Empathy is an essential part of healthy social relationships. Children who demonstrate empathy will find it easier to form strong friendships, relate to others, and effectively communicate to both other children and adults. While empathy plays a key role in socialization, many children with neuropsychological or neurodevelopmental differences struggle to display empathy. They may be too easily distracted, or have difficulty properly reading social cues and body language.(1) This is often especially true for kids with autism spectrum disorder. 

The unique reactions of children with ASD to social experiences often leads others to believe that kids with this condition do not experience empathy. Of course, they absolutely do experience empathy for others, as is backed by large bodies of research.(1) However, neurodivergent children are more likely to need help reading other people’s emotions. 

Here are a few tips for cultivating empathy in your child:

Model Empathy Yourself

As the saying goes, you are your child’s first and most influential teacher. Help your child to connect with the concept of empathy by demonstrating moments of empathy yourself.(1) How can you do this? One of the easiest and earliest ways is to express empathy for your child. 

For example, when your toddling baby falls down, say something like, “I can tell that hurt and now you’re feeling sad. Let me give you a hug.” This seems like an ordinary, simple response, but many parents — often in a misguided attempt to keep the child from crying — tell children to brush off their emotions, or affirm that they’re okay, without acknowledging the experience that just occurred. 

Another way to demonstrate empathy in front of your child is by paying close attention to how you talk with and about other people.(1) For instance, if a classmate of your child’s is happily running into school, you might say to your child, “Wow, it looks like Sally is feeling happy today. She had the biggest smile on her face and ran right inside. I’m so glad that she’s happy today. Are you happy?”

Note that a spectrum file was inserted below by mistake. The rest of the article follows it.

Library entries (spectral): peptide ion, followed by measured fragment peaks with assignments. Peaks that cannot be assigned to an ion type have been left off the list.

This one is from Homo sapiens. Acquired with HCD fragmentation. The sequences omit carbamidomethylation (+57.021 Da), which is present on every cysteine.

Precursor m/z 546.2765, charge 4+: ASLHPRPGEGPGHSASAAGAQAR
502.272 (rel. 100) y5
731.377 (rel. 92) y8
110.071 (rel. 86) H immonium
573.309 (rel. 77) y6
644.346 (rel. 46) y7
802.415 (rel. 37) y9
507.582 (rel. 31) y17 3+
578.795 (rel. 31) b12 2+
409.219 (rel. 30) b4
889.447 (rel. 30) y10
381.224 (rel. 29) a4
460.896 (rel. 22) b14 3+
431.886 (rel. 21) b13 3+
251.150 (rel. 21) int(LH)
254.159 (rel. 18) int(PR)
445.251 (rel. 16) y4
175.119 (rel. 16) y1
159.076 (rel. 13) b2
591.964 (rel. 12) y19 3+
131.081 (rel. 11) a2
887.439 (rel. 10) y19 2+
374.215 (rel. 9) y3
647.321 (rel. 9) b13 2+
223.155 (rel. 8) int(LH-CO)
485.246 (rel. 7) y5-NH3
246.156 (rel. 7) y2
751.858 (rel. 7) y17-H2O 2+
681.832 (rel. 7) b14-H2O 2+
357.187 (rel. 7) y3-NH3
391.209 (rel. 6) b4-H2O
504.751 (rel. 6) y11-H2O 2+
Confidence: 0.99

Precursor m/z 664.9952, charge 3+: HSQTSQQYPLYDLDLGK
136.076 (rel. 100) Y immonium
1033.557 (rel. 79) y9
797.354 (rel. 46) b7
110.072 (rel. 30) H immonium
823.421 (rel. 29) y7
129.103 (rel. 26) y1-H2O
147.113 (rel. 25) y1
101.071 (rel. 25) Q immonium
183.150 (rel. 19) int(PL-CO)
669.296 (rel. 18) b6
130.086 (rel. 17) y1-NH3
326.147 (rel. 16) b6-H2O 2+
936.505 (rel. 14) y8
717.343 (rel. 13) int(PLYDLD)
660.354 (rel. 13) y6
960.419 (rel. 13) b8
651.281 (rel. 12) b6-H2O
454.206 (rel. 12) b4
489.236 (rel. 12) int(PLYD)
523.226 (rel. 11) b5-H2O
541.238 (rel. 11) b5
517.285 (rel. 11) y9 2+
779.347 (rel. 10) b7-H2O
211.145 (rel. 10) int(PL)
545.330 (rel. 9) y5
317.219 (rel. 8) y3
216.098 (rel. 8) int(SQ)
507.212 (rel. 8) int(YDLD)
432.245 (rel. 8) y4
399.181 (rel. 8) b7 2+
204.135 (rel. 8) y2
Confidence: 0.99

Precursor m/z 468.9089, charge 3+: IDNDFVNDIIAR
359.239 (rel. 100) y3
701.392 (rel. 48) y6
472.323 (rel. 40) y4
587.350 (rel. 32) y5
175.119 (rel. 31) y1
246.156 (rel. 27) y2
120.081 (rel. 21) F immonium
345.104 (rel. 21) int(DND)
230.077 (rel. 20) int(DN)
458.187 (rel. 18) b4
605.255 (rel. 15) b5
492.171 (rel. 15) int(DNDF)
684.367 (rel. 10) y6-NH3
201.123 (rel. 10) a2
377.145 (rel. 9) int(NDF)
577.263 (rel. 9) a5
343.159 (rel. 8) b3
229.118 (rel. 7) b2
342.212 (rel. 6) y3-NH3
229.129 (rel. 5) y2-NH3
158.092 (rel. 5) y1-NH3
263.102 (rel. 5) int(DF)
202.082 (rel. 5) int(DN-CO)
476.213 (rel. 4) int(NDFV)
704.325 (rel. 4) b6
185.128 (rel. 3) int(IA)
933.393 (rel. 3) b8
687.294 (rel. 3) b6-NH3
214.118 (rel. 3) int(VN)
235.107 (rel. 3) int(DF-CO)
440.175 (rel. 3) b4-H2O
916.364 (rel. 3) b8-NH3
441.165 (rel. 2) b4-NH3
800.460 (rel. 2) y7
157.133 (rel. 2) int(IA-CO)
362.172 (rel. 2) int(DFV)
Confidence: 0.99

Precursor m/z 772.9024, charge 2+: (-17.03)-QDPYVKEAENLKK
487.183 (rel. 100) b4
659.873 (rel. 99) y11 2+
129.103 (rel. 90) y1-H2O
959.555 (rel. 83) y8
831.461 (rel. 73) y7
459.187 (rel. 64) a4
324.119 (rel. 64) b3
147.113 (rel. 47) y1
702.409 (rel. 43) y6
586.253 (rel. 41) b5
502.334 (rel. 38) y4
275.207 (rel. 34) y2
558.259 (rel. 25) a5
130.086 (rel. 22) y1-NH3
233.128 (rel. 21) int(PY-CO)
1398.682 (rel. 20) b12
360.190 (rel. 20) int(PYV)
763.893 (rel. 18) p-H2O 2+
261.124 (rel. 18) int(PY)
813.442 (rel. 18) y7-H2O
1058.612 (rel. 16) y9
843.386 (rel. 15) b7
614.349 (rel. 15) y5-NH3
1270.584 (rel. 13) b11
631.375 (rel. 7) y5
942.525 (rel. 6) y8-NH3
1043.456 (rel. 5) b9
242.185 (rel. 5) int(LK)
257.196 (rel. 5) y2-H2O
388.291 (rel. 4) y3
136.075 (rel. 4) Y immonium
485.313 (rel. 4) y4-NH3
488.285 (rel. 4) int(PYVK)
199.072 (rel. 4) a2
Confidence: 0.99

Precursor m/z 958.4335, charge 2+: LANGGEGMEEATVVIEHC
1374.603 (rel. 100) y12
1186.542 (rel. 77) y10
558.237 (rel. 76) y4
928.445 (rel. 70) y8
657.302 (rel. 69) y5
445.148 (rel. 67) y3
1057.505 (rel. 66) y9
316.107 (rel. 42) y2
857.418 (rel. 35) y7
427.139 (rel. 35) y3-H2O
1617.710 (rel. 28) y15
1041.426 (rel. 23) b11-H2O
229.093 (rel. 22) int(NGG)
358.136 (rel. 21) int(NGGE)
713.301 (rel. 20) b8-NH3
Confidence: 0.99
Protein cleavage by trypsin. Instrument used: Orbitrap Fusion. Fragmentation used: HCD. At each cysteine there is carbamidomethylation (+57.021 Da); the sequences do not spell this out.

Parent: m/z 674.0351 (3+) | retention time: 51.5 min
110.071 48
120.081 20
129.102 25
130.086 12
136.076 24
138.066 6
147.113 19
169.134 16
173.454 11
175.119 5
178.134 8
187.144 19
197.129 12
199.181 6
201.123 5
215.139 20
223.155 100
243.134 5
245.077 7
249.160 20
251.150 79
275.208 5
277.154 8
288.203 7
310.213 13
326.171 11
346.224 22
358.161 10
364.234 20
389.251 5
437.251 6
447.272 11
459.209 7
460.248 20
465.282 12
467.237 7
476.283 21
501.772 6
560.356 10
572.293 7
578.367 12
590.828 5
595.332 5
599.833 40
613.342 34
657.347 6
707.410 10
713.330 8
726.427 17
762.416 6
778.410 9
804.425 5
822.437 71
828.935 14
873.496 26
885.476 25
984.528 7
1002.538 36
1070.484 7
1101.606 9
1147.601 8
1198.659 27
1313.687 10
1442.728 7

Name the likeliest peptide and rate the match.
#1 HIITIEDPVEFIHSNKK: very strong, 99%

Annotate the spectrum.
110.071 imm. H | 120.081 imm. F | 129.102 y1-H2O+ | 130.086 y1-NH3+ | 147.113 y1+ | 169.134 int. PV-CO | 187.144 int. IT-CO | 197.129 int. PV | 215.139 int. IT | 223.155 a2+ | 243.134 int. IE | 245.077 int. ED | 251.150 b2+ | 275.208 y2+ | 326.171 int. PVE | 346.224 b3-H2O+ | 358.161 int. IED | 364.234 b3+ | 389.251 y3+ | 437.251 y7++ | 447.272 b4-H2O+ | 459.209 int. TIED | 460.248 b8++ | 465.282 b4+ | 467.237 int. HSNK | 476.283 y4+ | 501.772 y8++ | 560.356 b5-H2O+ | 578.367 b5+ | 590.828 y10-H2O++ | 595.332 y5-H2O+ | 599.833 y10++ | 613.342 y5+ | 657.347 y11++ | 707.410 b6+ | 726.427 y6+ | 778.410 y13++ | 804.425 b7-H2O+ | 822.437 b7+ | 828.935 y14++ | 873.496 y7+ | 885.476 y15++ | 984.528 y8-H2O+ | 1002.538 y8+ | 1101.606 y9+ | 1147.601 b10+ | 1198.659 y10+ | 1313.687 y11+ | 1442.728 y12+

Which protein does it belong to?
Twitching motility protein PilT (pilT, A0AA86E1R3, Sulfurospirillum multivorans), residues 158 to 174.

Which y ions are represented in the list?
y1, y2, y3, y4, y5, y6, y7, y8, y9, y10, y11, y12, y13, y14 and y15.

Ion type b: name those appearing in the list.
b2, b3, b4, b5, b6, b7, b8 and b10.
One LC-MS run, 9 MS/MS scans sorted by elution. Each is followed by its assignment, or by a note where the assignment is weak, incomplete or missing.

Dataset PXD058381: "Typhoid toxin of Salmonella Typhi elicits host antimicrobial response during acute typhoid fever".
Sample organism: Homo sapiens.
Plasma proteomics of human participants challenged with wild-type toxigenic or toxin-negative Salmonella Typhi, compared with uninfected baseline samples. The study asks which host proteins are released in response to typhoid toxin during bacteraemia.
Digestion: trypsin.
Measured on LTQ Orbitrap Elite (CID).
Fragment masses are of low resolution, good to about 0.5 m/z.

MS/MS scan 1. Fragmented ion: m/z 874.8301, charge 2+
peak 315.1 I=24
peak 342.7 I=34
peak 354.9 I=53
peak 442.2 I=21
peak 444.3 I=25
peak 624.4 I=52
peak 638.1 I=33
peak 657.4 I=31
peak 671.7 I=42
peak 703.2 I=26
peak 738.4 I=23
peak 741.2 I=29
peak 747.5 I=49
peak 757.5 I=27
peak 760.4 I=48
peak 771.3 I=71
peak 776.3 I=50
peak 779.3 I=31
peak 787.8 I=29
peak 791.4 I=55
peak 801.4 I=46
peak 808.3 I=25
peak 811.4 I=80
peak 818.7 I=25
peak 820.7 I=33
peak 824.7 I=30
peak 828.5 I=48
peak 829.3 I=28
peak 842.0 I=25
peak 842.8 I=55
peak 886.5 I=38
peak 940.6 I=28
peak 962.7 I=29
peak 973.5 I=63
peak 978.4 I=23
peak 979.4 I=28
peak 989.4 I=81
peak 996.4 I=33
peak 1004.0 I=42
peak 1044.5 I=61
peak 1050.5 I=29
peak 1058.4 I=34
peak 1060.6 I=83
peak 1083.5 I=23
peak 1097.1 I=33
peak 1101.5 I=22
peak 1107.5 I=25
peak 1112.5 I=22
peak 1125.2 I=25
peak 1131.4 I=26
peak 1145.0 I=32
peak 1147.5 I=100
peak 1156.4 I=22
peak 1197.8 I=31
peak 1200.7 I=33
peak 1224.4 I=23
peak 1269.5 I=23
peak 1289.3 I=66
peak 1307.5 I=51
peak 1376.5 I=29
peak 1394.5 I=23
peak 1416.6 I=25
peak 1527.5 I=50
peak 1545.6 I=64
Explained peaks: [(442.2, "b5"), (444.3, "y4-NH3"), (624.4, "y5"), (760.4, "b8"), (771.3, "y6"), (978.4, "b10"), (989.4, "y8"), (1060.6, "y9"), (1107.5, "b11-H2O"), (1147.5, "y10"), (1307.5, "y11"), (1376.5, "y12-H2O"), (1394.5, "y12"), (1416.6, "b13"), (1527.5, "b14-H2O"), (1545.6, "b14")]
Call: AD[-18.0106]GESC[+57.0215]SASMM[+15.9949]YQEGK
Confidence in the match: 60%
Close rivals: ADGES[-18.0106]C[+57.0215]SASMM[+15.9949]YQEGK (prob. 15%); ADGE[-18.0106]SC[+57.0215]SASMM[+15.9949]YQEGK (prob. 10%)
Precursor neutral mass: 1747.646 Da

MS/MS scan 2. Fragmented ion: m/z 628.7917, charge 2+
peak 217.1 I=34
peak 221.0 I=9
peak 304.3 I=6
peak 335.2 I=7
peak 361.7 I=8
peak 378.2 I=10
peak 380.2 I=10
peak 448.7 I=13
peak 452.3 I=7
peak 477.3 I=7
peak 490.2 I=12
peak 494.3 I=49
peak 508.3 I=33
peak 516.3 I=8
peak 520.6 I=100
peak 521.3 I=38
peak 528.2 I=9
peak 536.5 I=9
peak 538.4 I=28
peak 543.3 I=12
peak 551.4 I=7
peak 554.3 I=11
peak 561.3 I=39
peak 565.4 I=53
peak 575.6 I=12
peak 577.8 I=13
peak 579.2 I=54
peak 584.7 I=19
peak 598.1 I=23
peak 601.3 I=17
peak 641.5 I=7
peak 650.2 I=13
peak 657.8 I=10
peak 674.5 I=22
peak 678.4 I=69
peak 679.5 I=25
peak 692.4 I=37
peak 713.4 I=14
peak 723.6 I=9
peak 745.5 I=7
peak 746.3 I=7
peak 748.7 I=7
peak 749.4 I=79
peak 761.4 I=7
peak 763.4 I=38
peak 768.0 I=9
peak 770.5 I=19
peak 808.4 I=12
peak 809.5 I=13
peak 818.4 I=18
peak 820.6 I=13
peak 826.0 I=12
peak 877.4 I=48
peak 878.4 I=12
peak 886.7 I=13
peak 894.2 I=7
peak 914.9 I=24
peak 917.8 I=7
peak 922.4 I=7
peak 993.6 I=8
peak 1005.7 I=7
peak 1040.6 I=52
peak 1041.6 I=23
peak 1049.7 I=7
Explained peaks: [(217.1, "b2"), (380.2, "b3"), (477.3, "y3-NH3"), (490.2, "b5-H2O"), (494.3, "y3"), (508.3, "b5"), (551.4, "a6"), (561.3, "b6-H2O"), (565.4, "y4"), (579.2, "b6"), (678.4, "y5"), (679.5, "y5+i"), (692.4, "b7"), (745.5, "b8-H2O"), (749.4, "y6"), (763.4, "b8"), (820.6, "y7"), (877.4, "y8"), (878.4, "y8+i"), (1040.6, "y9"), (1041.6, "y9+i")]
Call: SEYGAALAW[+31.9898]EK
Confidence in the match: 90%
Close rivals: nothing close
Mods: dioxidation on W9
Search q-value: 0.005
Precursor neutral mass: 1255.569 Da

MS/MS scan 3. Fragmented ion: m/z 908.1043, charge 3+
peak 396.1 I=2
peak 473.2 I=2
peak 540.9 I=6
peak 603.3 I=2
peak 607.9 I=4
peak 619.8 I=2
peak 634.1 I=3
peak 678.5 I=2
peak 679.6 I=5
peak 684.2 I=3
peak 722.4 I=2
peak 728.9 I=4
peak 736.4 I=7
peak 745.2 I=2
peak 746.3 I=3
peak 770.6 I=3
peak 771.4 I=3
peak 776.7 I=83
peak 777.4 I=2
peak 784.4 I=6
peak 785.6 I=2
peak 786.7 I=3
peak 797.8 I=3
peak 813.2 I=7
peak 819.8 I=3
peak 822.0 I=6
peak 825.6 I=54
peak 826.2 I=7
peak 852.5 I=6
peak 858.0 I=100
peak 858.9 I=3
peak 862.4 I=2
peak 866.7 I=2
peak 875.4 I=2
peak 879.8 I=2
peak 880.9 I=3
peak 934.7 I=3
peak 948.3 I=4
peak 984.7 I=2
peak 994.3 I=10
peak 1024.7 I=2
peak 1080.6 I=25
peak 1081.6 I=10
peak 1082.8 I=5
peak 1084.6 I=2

The more that your child sees you model empathy, the more that your child will begin to understand how they, too, can express similar feelings.

Label Emotions and Body Language for Your Child

As in the example of a child happily running into school, you can point out the body language and facial expressions of others when talking to your child. For instance, you might say, “Billy has his arms crossed. I wonder if he feels mad.” 

When your child is demonstrating feelings of their own, offer labels and descriptions for those feelings. If your child is screaming, for instance, you could say, “It seems like you are feeling angry.” When your child tosses aside their school books during virtual learning, you might ask, “I wonder if you are feeling frustrated?” Another helpful tactic is to tie the child’s experiences to your own experiences.(1) For example, try saying something like, “I know how scared I feel when things don’t go the way that I wanted. Do you feel scared, too?” Slowly, your child will begin to understand the connection between feeling words, emotions, expressions, and empathy. 

Use Flash Cards, Stories, Games, and Other Tools to Foster Empathy

Many parents of neurodivergent children find visuals to be extremely helpful, especially when it comes to teaching a concept like empathy. Empathy flashcards can teach your child to recognize common emotions. You can also use social games, social stories, and even role playing at home to help your child learn to recognize and express empathy.(1)

The Benefits of Empathy in the Classroom

Research into the effects of empathy in the classroom shows that when students and teachers are able to express empathy, the students demonstrate a higher level of classroom engagement, stronger academic scores, better relationships, and less bullying (2) than in classrooms where empathy is not a part of the classroom’s culture. 

Teachers, like parents, should model empathy to their students. They should also take care to teach and demonstrate ethics, anti-bullying practices,and fairness, as well as proper ways to manage classroom disagreements.(2) 

Schedule an Appointment with NeuroBehavioral Associates

NeuroBehavioral Associates has remained open during the COVID-19 pandemic. We are employing low-contact testing strategies, social distancing, and telehealth tools during our in-office appointments. 

Contact us today for more information on our services and therapies, or to schedule an appointment for a comprehensive neuropsychological assessment. Our assessments address known or suspected learning, cognitive, or neurodevelopmental differences in children and adults of all ages. 



  1. Kelly, K. (2020, October 22). 8 Ways to Teach Empathy to Your Child. Retrieved January 01, 2021, from https://www.understood.org/en/friends-feelings/common-challenges/picking-up-on-social-cues/teaching-empathy-activities
  2. Ditkowsky, A. (2018, November 01). How to Build Empathy and Strengthen Your School Community. Retrieved January 01, 2021, from https://mcc.gse.harvard.edu/resources-for-educators/how-build-empathy-strengthen-school-community